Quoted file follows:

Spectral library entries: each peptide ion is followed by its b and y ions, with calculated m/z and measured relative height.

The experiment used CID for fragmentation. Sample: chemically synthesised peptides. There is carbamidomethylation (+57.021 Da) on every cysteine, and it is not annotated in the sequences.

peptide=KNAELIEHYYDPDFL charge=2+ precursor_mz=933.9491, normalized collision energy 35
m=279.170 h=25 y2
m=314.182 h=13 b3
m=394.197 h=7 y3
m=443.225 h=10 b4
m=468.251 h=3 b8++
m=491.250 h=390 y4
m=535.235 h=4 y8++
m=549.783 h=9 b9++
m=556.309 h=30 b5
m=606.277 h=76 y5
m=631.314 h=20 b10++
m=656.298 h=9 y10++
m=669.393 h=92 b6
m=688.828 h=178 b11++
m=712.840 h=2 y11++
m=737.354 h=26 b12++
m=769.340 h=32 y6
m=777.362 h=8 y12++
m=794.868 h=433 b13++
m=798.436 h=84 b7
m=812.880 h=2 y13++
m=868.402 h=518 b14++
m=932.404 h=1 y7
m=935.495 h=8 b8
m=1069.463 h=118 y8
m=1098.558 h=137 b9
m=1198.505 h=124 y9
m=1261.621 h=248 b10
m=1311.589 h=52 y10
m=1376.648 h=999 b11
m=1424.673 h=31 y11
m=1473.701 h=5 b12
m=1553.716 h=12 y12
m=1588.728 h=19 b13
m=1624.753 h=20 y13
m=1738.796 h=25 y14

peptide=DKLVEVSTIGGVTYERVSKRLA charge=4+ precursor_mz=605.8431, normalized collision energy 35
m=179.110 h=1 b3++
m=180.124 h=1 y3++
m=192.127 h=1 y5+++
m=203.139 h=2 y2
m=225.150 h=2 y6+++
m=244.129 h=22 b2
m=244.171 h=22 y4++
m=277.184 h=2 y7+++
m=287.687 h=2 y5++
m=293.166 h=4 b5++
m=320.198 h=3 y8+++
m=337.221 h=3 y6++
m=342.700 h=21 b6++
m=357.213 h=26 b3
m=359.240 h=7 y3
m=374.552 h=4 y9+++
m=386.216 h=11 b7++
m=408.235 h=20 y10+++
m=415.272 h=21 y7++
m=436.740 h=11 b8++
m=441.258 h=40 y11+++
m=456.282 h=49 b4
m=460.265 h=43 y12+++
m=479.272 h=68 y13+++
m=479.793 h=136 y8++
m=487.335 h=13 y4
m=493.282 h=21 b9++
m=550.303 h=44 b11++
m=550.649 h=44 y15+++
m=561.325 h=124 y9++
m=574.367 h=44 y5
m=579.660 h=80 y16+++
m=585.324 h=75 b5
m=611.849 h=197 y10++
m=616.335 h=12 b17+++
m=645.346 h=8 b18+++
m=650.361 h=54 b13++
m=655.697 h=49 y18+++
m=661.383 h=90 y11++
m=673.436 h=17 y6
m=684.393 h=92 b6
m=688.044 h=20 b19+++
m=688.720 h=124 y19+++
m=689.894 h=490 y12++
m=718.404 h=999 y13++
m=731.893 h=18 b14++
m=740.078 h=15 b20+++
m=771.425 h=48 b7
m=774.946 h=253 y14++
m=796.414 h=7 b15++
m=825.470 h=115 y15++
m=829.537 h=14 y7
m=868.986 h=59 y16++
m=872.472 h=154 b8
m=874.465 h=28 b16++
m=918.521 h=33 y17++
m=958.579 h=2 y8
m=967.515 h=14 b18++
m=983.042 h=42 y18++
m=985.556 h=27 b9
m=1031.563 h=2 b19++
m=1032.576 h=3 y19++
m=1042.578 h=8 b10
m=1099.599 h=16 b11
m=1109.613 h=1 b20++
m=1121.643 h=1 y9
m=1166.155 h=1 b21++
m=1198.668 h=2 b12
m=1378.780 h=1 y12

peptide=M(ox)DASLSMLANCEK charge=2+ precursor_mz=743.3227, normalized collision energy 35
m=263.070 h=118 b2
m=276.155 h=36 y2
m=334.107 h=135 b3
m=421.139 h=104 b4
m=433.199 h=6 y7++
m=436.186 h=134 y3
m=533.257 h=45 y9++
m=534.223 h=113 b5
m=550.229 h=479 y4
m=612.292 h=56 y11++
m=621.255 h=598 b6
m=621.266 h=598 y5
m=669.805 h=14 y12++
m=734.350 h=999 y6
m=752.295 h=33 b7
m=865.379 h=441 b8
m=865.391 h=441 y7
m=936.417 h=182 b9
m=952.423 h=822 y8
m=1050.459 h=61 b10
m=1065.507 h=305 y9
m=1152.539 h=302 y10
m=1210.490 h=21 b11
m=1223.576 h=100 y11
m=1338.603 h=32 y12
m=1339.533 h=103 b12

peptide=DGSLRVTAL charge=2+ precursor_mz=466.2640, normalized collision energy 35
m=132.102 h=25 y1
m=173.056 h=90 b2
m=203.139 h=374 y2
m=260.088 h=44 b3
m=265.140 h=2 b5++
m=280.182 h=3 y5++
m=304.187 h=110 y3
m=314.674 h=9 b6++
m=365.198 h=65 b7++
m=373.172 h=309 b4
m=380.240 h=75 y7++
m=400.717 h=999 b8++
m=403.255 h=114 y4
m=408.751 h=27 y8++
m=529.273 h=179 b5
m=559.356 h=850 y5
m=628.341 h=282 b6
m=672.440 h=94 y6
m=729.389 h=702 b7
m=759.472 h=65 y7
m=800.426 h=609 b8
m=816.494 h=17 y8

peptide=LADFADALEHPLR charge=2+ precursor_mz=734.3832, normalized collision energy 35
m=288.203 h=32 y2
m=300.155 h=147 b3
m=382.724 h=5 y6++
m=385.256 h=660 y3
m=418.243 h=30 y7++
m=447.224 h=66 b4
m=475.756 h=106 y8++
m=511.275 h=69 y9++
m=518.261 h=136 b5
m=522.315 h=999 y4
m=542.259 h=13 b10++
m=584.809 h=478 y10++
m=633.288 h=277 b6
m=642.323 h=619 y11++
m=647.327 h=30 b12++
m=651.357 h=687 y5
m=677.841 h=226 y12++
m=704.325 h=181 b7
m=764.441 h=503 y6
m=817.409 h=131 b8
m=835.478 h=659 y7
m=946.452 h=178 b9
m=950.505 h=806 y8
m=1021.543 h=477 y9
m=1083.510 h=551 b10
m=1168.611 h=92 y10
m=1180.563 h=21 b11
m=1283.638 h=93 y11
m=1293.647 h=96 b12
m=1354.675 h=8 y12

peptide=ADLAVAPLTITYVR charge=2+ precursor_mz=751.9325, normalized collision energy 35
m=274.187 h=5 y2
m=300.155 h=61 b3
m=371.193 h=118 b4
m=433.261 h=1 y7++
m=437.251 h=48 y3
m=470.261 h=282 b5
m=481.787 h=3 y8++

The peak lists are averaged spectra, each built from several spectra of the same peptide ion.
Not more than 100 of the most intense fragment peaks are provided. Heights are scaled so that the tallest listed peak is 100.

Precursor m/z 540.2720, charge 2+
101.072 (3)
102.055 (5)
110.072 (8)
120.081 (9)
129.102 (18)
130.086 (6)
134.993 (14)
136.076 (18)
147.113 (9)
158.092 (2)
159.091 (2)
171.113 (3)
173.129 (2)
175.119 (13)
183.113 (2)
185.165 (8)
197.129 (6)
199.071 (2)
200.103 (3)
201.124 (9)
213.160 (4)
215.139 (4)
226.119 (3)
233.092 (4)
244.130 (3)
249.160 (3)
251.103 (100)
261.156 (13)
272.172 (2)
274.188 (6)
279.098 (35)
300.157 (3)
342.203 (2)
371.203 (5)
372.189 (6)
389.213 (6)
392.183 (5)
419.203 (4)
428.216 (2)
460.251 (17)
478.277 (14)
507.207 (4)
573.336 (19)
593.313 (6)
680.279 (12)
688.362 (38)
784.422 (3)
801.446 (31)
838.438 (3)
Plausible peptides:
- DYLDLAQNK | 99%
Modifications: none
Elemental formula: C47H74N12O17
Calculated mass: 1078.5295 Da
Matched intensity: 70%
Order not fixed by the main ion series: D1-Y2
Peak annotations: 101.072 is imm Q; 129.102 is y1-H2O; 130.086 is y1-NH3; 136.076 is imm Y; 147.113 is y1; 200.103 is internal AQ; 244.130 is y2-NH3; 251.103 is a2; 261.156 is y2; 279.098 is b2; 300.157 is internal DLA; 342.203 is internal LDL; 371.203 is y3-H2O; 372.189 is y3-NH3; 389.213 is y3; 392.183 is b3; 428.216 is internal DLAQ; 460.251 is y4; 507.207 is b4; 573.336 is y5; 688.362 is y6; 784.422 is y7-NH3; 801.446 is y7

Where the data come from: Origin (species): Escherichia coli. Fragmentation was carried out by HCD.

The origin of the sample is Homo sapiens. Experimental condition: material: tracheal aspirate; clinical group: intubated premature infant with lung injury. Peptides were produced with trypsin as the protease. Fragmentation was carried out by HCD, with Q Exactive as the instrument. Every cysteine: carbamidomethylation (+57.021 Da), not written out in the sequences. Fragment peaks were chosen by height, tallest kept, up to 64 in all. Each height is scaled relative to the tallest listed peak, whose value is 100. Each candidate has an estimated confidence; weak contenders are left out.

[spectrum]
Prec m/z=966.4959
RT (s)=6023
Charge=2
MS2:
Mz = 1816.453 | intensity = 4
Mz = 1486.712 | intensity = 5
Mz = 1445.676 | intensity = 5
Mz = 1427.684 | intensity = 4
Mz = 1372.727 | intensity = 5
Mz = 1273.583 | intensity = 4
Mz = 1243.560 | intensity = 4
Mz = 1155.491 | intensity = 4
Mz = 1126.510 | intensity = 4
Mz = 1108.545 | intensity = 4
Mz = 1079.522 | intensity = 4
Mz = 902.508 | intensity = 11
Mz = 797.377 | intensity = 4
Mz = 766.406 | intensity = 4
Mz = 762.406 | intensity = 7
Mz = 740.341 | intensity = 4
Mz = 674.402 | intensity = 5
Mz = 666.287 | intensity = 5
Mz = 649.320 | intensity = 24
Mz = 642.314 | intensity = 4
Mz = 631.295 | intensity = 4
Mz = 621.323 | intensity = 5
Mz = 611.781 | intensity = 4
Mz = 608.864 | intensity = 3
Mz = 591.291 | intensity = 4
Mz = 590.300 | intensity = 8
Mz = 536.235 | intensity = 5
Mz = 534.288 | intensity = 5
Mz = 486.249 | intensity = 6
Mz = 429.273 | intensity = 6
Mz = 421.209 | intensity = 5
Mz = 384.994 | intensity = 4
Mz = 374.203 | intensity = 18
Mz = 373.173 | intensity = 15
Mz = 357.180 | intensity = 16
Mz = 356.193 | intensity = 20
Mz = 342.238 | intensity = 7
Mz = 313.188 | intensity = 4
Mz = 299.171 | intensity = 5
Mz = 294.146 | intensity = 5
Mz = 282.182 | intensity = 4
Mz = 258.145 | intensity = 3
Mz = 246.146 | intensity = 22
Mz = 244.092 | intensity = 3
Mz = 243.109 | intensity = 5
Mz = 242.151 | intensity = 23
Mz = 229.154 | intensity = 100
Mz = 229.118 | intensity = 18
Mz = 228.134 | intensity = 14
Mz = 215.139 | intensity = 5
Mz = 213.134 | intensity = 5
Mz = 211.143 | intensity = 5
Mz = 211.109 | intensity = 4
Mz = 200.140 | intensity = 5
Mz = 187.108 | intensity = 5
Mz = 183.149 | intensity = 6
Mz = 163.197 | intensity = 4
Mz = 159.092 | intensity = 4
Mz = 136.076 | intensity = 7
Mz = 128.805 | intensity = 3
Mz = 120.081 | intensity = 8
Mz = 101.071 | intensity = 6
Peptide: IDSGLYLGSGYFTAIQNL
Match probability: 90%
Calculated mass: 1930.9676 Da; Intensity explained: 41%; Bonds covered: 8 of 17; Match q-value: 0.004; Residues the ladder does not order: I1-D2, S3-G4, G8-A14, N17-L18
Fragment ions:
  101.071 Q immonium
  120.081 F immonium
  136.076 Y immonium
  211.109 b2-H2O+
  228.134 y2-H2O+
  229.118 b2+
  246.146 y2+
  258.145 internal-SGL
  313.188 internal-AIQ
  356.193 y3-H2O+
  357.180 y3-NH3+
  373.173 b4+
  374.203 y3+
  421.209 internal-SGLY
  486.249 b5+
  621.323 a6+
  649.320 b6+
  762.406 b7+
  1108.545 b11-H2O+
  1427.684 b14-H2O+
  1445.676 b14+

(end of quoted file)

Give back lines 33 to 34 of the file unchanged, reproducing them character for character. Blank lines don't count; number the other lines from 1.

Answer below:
m=1376.648 h=999 b11
m=1424.673 h=31 y11